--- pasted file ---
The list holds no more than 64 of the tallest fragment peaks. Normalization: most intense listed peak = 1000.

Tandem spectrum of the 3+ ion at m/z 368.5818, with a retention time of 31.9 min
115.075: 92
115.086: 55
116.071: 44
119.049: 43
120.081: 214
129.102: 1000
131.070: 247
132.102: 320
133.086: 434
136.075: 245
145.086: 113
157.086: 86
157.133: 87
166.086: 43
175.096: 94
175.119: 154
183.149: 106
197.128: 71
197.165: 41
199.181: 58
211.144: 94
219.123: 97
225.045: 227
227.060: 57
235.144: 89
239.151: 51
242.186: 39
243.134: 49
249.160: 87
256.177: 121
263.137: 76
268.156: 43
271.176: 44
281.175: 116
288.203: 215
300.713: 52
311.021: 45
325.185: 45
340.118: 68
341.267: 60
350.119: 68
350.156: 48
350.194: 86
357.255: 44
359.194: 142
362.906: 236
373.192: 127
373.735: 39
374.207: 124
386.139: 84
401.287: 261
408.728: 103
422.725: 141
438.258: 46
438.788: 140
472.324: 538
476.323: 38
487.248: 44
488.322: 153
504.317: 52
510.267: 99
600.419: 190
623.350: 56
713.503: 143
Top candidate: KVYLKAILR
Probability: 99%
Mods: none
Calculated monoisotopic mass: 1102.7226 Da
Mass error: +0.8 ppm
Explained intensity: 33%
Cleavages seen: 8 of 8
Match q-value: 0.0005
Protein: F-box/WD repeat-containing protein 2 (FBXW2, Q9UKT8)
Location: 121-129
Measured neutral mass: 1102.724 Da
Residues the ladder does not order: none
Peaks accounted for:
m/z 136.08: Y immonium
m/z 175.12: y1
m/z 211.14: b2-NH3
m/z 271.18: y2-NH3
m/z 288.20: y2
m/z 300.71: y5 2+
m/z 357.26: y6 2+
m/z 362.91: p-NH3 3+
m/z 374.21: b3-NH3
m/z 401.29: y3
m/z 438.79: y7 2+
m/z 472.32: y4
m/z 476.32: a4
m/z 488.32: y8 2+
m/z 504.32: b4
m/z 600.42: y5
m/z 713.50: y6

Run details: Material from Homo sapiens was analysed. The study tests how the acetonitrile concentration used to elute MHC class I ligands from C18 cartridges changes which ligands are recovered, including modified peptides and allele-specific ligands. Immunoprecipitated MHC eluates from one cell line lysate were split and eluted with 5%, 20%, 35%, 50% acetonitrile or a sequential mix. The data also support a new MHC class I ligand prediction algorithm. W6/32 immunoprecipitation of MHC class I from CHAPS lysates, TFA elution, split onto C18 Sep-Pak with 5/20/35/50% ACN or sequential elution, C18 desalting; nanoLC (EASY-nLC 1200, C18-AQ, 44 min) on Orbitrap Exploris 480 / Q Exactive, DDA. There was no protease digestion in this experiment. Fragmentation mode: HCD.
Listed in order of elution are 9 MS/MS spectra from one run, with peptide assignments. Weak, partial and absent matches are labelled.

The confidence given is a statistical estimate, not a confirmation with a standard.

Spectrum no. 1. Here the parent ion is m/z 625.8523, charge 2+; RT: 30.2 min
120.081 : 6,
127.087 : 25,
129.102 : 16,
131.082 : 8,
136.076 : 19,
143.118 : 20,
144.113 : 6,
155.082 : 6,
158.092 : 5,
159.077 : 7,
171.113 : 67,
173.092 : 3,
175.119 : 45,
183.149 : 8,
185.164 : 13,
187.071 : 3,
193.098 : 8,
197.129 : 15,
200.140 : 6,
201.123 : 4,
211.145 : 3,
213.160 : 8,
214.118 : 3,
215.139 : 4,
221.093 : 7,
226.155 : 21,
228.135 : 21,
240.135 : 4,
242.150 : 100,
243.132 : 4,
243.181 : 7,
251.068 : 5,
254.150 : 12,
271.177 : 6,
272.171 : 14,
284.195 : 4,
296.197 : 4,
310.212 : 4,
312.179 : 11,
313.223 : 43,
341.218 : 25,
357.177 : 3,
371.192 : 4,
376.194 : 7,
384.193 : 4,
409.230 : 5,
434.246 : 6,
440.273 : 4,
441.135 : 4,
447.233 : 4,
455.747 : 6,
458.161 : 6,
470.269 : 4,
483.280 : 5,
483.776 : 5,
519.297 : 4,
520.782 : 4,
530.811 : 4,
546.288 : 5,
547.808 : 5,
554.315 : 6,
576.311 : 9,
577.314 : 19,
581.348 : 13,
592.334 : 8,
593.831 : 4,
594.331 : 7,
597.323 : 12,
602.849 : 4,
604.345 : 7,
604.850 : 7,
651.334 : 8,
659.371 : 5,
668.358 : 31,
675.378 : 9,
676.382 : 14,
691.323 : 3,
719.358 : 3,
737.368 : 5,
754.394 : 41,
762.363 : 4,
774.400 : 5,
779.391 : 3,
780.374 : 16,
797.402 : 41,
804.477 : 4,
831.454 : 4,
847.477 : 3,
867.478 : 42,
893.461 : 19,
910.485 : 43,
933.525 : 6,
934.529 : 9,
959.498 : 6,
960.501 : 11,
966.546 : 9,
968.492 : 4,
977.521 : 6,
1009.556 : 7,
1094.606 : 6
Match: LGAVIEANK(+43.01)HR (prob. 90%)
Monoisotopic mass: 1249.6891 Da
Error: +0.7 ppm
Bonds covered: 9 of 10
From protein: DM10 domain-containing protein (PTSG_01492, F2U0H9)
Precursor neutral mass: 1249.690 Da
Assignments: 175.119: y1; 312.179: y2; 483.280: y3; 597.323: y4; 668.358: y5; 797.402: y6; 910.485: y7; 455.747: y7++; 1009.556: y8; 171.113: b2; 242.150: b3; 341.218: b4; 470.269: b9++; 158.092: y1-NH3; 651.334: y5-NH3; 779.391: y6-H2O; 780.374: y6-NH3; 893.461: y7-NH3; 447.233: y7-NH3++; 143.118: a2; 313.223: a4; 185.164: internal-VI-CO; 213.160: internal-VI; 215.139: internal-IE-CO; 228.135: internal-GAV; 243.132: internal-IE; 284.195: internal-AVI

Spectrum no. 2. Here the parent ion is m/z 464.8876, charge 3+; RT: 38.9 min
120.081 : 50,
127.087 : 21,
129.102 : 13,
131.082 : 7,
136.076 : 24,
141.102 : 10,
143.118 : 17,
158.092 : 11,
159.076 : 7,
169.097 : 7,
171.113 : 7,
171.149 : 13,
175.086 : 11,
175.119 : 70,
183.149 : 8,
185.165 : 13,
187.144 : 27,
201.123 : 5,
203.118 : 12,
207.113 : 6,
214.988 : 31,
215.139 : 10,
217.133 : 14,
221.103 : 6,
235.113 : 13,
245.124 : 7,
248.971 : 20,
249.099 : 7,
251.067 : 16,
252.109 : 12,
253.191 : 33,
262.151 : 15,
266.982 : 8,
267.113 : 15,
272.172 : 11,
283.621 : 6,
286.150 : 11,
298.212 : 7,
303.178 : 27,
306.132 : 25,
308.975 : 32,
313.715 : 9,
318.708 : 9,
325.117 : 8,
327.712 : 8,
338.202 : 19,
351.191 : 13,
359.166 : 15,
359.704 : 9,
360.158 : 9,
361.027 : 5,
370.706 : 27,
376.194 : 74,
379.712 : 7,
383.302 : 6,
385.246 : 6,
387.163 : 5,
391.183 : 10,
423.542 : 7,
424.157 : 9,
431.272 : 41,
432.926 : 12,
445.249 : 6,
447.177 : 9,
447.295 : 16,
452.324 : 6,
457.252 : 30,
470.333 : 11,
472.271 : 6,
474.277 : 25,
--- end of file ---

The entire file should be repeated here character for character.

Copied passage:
The list holds no more than 64 of the tallest fragment peaks. Normalization: most intense listed peak = 1000.

Tandem spectrum of the 3+ ion at m/z 368.5818, with a retention time of 31.9 min
115.075: 92
115.086: 55
116.071: 44
119.049: 43
120.081: 214
129.102: 1000
131.070: 247
132.102: 320
133.086: 434
136.075: 245
145.086: 113
157.086: 86
157.133: 87
166.086: 43
175.096: 94
175.119: 154
183.149: 106
197.128: 71
197.165: 41
199.181: 58
211.144: 94
219.123: 97
225.045: 227
227.060: 57
235.144: 89
239.151: 51
242.186: 39
243.134: 49
249.160: 87
256.177: 121
263.137: 76
268.156: 43
271.176: 44
281.175: 116
288.203: 215
300.713: 52
311.021: 45
325.185: 45
340.118: 68
341.267: 60
350.119: 68
350.156: 48
350.194: 86
357.255: 44
359.194: 142
362.906: 236
373.192: 127
373.735: 39
374.207: 124
386.139: 84
401.287: 261
408.728: 103
422.725: 141
438.258: 46
438.788: 140
472.324: 538
476.323: 38
487.248: 44
488.322: 153
504.317: 52
510.267: 99
600.419: 190
623.350: 56
713.503: 143
Top candidate: KVYLKAILR
Probability: 99%
Mods: none
Calculated monoisotopic mass: 1102.7226 Da
Mass error: +0.8 ppm
Explained intensity: 33%
Cleavages seen: 8 of 8
Match q-value: 0.0005
Protein: F-box/WD repeat-containing protein 2 (FBXW2, Q9UKT8)
Location: 121-129
Measured neutral mass: 1102.724 Da
Residues the ladder does not order: none
Peaks accounted for:
m/z 136.08: Y immonium
m/z 175.12: y1
m/z 211.14: b2-NH3
m/z 271.18: y2-NH3
m/z 288.20: y2
m/z 300.71: y5 2+
m/z 357.26: y6 2+
m/z 362.91: p-NH3 3+
m/z 374.21: b3-NH3
m/z 401.29: y3
m/z 438.79: y7 2+
m/z 472.32: y4
m/z 476.32: a4
m/z 488.32: y8 2+
m/z 504.32: b4
m/z 600.42: y5
m/z 713.50: y6

Run details: Material from Homo sapiens was analysed. The study tests how the acetonitrile concentration used to elute MHC class I ligands from C18 cartridges changes which ligands are recovered, including modified peptides and allele-specific ligands. Immunoprecipitated MHC eluates from one cell line lysate were split and eluted with 5%, 20%, 35%, 50% acetonitrile or a sequential mix. The data also support a new MHC class I ligand prediction algorithm. W6/32 immunoprecipitation of MHC class I from CHAPS lysates, TFA elution, split onto C18 Sep-Pak with 5/20/35/50% ACN or sequential elution, C18 desalting; nanoLC (EASY-nLC 1200, C18-AQ, 44 min) on Orbitrap Exploris 480 / Q Exactive, DDA. There was no protease digestion in this experiment. Fragmentation mode: HCD.
Listed in order of elution are 9 MS/MS spectra from one run, with peptide assignments. Weak, partial and absent matches are labelled.

The confidence given is a statistical estimate, not a confirmation with a standard.

Spectrum no. 1. Here the parent ion is m/z 625.8523, charge 2+; RT: 30.2 min
120.081 : 6,
127.087 : 25,
129.102 : 16,
131.082 : 8,
136.076 : 19,
143.118 : 20,
144.113 : 6,
155.082 : 6,
158.092 : 5,
159.077 : 7,
171.113 : 67,
173.092 : 3,
175.119 : 45,
183.149 : 8,
185.164 : 13,
187.071 : 3,
193.098 : 8,
197.129 : 15,
200.140 : 6,
201.123 : 4,
211.145 : 3,
213.160 : 8,
214.118 : 3,
215.139 : 4,
221.093 : 7,
226.155 : 21,
228.135 : 21,
240.135 : 4,
242.150 : 100,
243.132 : 4,
243.181 : 7,
251.068 : 5,
254.150 : 12,
271.177 : 6,
272.171 : 14,
284.195 : 4,
296.197 : 4,
310.212 : 4,
312.179 : 11,
313.223 : 43,
341.218 : 25,
357.177 : 3,
371.192 : 4,
376.194 : 7,
384.193 : 4,
409.230 : 5,
434.246 : 6,
440.273 : 4,
441.135 : 4,
447.233 : 4,
455.747 : 6,
458.161 : 6,
470.269 : 4,
483.280 : 5,
483.776 : 5,
519.297 : 4,
520.782 : 4,
530.811 : 4,
546.288 : 5,
547.808 : 5,
554.315 : 6,
576.311 : 9,
577.314 : 19,
581.348 : 13,
592.334 : 8,
593.831 : 4,
594.331 : 7,
597.323 : 12,
602.849 : 4,
604.345 : 7,
604.850 : 7,
651.334 : 8,
659.371 : 5,
668.358 : 31,
675.378 : 9,
676.382 : 14,
691.323 : 3,
719.358 : 3,
737.368 : 5,
754.394 : 41,
762.363 : 4,
774.400 : 5,
779.391 : 3,
780.374 : 16,
797.402 : 41,
804.477 : 4,
831.454 : 4,
847.477 : 3,
867.478 : 42,
893.461 : 19,
910.485 : 43,
933.525 : 6,
934.529 : 9,
959.498 : 6,
960.501 : 11,
966.546 : 9,
968.492 : 4,
977.521 : 6,
1009.556 : 7,
1094.606 : 6
Match: LGAVIEANK(+43.01)HR (prob. 90%)
Monoisotopic mass: 1249.6891 Da
Error: +0.7 ppm
Bonds covered: 9 of 10
From protein: DM10 domain-containing protein (PTSG_01492, F2U0H9)
Precursor neutral mass: 1249.690 Da
Assignments: 175.119: y1; 312.179: y2; 483.280: y3; 597.323: y4; 668.358: y5; 797.402: y6; 910.485: y7; 455.747: y7++; 1009.556: y8; 171.113: b2; 242.150: b3; 341.218: b4; 470.269: b9++; 158.092: y1-NH3; 651.334: y5-NH3; 779.391: y6-H2O; 780.374: y6-NH3; 893.461: y7-NH3; 447.233: y7-NH3++; 143.118: a2; 313.223: a4; 185.164: internal-VI-CO; 213.160: internal-VI; 215.139: internal-IE-CO; 228.135: internal-GAV; 243.132: internal-IE; 284.195: internal-AVI

Spectrum no. 2. Here the parent ion is m/z 464.8876, charge 3+; RT: 38.9 min
120.081 : 50,
127.087 : 21,
129.102 : 13,
131.082 : 7,
136.076 : 24,
141.102 : 10,
143.118 : 17,
158.092 : 11,
159.076 : 7,
169.097 : 7,
171.113 : 7,
171.149 : 13,
175.086 : 11,
175.119 : 70,
183.149 : 8,
185.165 : 13,
187.144 : 27,
201.123 : 5,
203.118 : 12,
207.113 : 6,
214.988 : 31,
215.139 : 10,
217.133 : 14,
221.103 : 6,
235.113 : 13,
245.124 : 7,
248.971 : 20,
249.099 : 7,
251.067 : 16,
252.109 : 12,
253.191 : 33,
262.151 : 15,
266.982 : 8,
267.113 : 15,
272.172 : 11,
283.621 : 6,
286.150 : 11,
298.212 : 7,
303.178 : 27,
306.132 : 25,
308.975 : 32,
313.715 : 9,
318.708 : 9,
325.117 : 8,
327.712 : 8,
338.202 : 19,
351.191 : 13,
359.166 : 15,
359.704 : 9,
360.158 : 9,
361.027 : 5,
370.706 : 27,
376.194 : 74,
379.712 : 7,
383.302 : 6,
385.246 : 6,
387.163 : 5,
391.183 : 10,
423.542 : 7,
424.157 : 9,
431.272 : 41,
432.926 : 12,
445.249 : 6,
447.177 : 9,
447.295 : 16,
452.324 : 6,
457.252 : 30,
470.333 : 11,
472.271 : 6,
474.277 : 25,